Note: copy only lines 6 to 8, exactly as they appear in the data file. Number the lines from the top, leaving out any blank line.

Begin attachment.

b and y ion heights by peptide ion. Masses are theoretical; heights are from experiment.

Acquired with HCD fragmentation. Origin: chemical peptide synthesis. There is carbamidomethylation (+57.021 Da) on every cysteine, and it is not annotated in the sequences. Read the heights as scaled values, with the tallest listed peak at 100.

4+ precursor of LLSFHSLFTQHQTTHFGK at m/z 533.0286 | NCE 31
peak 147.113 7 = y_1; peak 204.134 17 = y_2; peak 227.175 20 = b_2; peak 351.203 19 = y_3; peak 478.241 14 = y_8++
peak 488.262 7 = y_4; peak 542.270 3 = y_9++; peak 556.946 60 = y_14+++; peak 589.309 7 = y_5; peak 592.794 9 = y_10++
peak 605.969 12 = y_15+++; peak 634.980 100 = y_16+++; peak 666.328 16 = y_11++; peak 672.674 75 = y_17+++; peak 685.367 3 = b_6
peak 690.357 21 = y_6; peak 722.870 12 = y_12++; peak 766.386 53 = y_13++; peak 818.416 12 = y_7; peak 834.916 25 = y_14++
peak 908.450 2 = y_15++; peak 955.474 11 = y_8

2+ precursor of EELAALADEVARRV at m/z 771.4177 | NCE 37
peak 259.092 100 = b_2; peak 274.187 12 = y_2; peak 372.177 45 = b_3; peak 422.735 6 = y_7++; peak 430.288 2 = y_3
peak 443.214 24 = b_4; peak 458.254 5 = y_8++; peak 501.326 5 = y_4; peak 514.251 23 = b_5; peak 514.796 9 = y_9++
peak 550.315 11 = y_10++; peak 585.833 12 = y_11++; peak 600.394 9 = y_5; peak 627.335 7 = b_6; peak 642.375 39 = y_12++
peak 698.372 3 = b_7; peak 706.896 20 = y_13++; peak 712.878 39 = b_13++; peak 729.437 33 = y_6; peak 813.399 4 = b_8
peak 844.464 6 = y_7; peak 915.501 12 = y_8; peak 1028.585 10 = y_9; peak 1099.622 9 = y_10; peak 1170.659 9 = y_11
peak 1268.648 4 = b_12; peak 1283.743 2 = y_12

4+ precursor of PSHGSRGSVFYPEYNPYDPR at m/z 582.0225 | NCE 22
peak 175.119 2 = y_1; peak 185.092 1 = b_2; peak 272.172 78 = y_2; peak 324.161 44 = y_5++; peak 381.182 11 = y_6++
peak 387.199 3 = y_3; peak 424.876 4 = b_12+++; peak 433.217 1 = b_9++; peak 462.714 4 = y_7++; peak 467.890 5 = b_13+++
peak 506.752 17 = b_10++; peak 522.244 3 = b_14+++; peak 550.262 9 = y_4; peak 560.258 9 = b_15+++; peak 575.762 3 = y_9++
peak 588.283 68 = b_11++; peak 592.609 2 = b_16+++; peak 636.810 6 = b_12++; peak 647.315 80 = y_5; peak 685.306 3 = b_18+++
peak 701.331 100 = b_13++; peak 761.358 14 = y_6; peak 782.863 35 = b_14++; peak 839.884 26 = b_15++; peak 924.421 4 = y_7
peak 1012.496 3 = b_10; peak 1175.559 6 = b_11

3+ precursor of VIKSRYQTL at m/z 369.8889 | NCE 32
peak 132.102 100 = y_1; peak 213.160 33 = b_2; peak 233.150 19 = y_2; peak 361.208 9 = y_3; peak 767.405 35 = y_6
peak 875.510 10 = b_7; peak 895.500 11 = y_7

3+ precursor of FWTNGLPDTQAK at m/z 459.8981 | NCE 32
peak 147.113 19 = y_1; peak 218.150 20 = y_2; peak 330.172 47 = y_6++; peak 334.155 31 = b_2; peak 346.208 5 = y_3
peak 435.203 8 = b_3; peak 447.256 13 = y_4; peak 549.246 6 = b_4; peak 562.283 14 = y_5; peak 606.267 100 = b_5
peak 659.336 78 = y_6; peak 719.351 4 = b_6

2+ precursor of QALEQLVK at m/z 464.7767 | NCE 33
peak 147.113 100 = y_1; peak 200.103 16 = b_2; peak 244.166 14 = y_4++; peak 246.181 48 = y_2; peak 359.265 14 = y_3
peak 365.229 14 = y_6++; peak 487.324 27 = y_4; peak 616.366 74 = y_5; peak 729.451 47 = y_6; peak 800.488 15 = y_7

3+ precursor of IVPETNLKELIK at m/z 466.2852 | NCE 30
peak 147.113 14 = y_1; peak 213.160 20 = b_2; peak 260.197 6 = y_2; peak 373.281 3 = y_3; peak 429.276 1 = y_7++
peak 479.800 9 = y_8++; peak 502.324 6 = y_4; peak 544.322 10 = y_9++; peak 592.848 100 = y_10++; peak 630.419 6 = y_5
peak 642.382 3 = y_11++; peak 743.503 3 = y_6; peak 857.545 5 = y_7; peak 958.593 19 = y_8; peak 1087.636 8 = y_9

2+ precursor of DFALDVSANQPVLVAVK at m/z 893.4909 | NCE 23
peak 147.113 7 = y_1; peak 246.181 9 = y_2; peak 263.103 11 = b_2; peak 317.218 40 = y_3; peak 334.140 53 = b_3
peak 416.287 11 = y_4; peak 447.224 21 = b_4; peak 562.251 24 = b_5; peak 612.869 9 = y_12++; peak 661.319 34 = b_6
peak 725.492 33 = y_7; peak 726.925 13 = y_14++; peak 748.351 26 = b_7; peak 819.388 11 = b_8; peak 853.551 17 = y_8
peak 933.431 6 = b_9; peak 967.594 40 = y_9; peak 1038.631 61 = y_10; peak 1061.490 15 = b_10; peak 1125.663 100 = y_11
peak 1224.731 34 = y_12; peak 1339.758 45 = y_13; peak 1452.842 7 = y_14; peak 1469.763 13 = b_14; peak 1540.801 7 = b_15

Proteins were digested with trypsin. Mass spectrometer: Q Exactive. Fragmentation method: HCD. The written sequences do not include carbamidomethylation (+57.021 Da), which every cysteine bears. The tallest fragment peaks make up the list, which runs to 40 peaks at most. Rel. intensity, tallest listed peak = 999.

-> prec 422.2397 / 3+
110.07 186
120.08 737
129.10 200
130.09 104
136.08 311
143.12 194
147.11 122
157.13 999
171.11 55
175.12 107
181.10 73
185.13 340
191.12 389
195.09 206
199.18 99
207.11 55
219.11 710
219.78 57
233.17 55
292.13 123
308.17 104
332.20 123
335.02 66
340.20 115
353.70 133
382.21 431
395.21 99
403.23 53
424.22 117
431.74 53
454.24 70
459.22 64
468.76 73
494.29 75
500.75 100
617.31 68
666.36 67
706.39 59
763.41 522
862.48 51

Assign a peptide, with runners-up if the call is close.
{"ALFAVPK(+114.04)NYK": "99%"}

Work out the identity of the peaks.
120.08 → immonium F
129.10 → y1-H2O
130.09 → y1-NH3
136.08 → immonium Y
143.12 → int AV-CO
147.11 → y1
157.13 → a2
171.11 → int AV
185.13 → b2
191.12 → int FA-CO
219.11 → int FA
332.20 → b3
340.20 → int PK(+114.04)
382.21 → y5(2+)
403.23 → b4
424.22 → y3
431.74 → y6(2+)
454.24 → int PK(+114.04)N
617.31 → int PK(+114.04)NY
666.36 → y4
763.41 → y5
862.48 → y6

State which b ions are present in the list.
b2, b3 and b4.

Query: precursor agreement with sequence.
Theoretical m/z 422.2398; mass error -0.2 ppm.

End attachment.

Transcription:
peak 605.969 12 = y_15+++; peak 634.980 100 = y_16+++; peak 666.328 16 = y_11++; peak 672.674 75 = y_17+++; peak 685.367 3 = b_6
peak 690.357 21 = y_6; peak 722.870 12 = y_12++; peak 766.386 53 = y_13++; peak 818.416 12 = y_7; peak 834.916 25 = y_14++
peak 908.450 2 = y_15++; peak 955.474 11 = y_8